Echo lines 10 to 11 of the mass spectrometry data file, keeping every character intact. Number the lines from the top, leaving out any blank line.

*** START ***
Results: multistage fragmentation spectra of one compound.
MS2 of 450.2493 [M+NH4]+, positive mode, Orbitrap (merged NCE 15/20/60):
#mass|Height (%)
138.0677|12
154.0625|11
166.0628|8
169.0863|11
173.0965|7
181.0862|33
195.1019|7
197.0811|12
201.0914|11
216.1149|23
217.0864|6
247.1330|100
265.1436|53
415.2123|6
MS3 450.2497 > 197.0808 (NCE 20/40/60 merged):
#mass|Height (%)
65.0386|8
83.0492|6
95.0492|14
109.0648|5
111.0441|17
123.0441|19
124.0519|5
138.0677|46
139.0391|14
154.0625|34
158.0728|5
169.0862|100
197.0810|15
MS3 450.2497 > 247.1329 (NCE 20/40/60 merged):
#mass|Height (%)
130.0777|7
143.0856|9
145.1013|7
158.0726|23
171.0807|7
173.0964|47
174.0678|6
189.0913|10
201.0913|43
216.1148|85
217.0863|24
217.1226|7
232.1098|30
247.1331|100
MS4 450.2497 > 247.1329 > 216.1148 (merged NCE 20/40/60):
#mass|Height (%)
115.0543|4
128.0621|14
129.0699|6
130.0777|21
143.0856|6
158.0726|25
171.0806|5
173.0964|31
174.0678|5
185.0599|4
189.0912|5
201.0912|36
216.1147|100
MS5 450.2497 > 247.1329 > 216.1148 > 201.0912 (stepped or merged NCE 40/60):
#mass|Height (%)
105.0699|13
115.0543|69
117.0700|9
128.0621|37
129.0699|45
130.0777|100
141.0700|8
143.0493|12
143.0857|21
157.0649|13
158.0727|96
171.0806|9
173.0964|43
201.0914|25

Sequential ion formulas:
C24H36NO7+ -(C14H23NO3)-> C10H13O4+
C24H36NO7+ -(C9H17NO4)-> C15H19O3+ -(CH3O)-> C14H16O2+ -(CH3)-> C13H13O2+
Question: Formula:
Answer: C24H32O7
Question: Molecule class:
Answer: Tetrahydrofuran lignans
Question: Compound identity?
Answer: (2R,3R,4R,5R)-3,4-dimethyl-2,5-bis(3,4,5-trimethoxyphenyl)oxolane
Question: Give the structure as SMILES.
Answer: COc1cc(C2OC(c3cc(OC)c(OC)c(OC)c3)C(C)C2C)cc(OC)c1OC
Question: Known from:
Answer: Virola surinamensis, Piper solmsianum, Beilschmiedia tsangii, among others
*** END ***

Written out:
195.1019|7
197.0811|12